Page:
Ayman Nour, head of Al-Ghad Party and former presidential candidate, denied any contact with organisers of the reported latest anti-government campaign ‘We are the solution’.
He added that he does appreciate the initiative, but that it lacks organisation.
Nour, who is currently residing in Lebanon, spoke to Daily News Egypt to comment on the initiative and other political issues in Egypt.
After a number of revolutionary figures allegedly unilaterally established an oppositional parallel government in Germany Friday night, aiming to call for unity against the current regime, many of the names mentioned in the new ‘government’ criticised the initiative, citing various reasons.
Commenting on the initiative, Nour said: “It is a positive step to preach the return to the democratic path to Egypt, as well as gathering figures and groups of nationalists who participated in the 25 January Revolution.”
In the new alleged ‘government’, Nour is supposed to fill the position of prime minister.
However, he pointed to some “problems”, which might lead the initiative to lose support. “Firstly, the young people who managed the idea didn’t contact the alleged candidates before announcing and making it public.”
Nour asserted that he first knew of the initiative from different media outlets. “This might have alienated some figures from the proposed plan,” he said, adding that the he cannot confirm whether the initiative is related to the Muslim Brotherhood or not.
The Muslim Brotherhood Press Office based in London told Daily News Egypt Sunday that they “value and support all efforts to unite various revolutionary forces against the military coup”. However, they clearly stated that they “learned about the Germany talks from the media and did not participate in any of the negotiations leading to it”.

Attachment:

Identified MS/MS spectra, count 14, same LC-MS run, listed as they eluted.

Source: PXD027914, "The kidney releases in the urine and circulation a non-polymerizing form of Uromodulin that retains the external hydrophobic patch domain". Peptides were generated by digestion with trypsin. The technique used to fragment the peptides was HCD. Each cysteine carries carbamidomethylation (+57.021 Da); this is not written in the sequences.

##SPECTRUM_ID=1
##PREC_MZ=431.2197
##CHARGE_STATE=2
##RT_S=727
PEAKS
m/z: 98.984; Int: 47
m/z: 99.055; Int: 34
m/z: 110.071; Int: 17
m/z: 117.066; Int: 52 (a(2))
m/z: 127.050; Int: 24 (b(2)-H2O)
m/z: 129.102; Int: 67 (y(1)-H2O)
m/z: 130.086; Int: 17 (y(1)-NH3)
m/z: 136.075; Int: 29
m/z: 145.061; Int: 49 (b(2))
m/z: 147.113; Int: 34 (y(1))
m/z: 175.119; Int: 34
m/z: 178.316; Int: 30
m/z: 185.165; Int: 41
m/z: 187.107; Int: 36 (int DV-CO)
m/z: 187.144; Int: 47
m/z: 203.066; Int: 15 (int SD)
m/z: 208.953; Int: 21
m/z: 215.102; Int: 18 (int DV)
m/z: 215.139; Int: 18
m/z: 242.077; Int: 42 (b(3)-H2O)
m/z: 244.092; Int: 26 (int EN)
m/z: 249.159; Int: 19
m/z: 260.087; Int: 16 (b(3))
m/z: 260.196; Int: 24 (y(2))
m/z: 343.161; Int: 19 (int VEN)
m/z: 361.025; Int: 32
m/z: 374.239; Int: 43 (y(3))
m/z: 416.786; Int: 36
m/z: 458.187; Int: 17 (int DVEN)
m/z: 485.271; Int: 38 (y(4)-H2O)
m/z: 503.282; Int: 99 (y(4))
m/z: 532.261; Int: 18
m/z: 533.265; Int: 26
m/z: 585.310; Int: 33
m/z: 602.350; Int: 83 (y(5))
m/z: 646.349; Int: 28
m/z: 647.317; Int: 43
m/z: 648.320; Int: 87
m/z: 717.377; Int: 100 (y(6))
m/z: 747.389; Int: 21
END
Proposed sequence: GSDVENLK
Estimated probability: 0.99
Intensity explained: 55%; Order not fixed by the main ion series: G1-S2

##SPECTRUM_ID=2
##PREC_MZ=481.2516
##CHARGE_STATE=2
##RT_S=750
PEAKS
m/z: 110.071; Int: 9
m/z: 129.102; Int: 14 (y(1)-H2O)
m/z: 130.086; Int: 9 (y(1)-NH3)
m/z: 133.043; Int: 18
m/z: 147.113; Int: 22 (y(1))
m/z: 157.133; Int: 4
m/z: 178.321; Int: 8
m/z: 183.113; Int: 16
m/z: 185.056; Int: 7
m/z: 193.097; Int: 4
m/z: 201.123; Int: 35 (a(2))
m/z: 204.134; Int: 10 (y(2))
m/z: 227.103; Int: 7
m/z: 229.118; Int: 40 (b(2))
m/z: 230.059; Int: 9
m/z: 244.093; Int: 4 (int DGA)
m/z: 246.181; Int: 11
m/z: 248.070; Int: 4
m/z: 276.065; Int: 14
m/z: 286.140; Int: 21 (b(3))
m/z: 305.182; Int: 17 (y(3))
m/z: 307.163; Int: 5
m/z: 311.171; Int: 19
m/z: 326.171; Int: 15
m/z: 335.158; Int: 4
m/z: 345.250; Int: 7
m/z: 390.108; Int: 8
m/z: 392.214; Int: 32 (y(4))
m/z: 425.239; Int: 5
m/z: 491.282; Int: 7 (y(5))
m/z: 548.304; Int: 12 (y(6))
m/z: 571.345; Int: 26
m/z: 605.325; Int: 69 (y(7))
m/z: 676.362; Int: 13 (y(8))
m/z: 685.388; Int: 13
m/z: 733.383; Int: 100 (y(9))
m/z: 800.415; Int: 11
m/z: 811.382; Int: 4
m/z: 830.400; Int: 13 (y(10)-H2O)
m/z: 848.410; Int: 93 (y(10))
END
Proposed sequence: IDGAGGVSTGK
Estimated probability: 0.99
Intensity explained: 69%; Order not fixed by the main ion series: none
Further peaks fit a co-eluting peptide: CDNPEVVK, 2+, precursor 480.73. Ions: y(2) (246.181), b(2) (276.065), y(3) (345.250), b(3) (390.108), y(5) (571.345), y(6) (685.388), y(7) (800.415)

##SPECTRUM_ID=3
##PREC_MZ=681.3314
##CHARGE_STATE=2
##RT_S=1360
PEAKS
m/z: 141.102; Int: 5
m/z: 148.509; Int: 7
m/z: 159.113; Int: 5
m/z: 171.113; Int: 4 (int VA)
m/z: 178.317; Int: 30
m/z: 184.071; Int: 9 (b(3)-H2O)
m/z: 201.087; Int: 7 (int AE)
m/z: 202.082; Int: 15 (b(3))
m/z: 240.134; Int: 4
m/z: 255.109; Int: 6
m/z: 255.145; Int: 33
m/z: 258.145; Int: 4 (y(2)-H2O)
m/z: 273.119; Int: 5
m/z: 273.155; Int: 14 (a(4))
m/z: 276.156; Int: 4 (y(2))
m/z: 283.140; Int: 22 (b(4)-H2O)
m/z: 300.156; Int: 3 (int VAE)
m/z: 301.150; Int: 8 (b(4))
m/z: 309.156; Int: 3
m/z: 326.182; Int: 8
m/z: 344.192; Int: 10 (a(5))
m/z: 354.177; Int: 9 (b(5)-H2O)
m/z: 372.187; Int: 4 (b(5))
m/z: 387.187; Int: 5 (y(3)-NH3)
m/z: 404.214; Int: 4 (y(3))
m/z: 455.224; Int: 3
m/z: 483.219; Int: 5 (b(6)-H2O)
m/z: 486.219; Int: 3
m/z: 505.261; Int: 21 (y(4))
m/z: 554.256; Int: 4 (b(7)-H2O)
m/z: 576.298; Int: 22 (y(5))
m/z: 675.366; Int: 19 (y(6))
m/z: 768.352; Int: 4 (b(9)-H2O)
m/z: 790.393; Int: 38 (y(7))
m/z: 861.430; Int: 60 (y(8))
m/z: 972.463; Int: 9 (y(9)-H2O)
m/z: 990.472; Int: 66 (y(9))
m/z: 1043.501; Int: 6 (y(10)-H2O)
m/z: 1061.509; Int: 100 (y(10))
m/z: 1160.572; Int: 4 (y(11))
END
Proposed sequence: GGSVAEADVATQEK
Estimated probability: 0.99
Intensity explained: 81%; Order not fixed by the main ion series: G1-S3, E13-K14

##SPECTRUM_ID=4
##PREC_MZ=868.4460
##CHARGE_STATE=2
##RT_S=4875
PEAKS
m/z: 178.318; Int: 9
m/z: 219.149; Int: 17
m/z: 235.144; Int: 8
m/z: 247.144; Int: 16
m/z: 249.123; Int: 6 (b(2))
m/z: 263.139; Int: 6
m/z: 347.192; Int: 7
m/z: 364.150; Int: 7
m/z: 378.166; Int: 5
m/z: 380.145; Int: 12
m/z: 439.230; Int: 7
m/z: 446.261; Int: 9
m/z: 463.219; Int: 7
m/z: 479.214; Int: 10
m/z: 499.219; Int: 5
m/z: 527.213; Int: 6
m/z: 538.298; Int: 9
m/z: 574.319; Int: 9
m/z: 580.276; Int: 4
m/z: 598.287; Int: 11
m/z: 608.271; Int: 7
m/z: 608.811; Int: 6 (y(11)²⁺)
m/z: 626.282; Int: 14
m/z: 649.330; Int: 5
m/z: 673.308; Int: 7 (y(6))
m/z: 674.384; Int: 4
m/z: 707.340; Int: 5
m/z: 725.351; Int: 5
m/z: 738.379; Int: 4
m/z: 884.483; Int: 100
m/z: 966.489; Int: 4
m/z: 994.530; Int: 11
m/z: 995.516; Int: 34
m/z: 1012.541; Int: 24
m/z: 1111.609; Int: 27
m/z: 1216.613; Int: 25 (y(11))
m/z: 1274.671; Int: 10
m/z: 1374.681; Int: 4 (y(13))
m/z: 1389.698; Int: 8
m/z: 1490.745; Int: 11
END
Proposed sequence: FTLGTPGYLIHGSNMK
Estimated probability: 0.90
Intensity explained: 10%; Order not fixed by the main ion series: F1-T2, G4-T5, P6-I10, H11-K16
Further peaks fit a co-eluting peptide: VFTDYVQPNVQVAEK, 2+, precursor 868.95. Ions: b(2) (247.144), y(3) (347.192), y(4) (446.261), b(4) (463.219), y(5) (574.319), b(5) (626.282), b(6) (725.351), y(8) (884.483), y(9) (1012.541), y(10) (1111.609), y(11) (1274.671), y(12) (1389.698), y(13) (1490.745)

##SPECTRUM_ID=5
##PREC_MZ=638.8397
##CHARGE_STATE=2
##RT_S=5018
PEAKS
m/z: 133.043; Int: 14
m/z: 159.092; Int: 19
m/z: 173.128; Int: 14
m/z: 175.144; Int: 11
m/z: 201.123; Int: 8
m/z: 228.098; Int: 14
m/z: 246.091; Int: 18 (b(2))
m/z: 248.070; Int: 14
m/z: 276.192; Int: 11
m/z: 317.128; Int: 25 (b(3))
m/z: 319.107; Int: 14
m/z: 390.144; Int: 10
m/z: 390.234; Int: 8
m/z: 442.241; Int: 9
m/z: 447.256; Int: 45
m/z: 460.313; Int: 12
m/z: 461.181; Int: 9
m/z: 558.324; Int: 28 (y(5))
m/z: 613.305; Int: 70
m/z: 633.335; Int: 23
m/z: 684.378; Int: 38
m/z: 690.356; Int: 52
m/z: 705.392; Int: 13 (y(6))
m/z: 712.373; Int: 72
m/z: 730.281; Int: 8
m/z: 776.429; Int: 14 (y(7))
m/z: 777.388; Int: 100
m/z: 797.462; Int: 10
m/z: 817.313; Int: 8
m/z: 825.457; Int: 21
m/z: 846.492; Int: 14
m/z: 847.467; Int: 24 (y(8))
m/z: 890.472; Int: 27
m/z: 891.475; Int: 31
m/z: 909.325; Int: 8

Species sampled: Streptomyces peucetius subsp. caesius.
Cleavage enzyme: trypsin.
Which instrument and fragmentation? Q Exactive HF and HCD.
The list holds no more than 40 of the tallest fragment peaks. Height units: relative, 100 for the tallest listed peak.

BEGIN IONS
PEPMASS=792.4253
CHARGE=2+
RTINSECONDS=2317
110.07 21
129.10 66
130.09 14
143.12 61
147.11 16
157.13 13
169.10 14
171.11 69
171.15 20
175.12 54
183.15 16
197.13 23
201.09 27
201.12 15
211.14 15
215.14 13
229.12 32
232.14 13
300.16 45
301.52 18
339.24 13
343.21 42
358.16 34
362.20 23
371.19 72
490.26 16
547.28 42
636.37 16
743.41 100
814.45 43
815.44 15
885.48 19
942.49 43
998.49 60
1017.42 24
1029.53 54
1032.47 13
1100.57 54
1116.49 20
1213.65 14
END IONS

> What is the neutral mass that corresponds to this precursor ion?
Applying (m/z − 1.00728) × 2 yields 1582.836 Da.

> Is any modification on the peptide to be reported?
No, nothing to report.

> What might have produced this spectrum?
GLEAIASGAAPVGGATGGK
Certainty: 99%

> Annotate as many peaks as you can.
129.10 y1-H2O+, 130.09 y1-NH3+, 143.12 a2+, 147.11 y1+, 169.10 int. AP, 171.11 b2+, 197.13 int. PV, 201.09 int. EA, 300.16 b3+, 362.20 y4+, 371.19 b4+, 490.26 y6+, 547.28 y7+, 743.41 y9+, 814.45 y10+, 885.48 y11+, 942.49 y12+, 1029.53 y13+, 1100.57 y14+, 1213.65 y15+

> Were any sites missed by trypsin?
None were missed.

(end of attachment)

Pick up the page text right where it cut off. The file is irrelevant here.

Secondly, he criticised the plan of offering a transitional period without giving a clear “objective to reach”.
Also, he added it is “early” to suggest “an alternative government”.
Last December, over a year after the July 2013 regime change, a group designating itself “Egypt’s legitimate parliamentarians” gathered in Turkey under the title of the Egyptian Revolutionary Council.
Nour added that “society and the current Egyptian political scene is not ready to deal with the idea of a parallel government or exile government”.
Nour also commented on the latest legal cases concerning former president Hosni Mubarak. “The acquittal of Mubarak is showing the current political path which is not biased to the revolution, which started after the 18 days in Tahrir Square.”
He added that Mubarak was granted his freedom not on 29 November but after the former prosecutor general Abdel Hamed Mahmoud decided to prosecute Mubarak only on the crimes he committed during the 18 days of the revolution, and not during his 30 years of rule.
This path, he added, was a result of a series of “failed” transitional periods, “starting from the reign of the Supreme Council of Armed Forces (SCAF), which was followed by the reign of Mohamed Morsi, and the current reign of Field Marshal Al-Sisi.”
“I was shocked to hear that Morsi did not attempt to prosecute any security officials accused of killing protesters.”
Concerning the latest meetings of President Al-Sisi with the country’s political parties, Nour said: “It is necessary for the president to be in contact with the parties to ensure political participation and diversity. However, the rhetoric Al-Sisi used in the meetings is chaotic.”
“The fact that the president asks the parties to ‘unite’ is problematic, and implies lack of political vision, which might lead to the establishment of another Socialist Union,” he added, noting that the current laws regulating elections will result in a “deformed parliament”.
The Arab Socialist Union was the major political party during the era of former president Gamal Abdel Nasser, which adhered to the principles of Arab socialism and Nasserism.
This, he described, “will be an annihilation of political life in the country”.
When asked about the current situation in Sinai, Nour mentioned that the absence of independent media is “an undemocratic trend and is a violation of public rights.” He added that this describes the approach which the current government is following in dealing with freedom of speech.
“Even though I don’t face any legal constraints in Egypt, I am concerned about returning due to the lack of freedom of speech,” he said.
Additional reporting by Emir Nader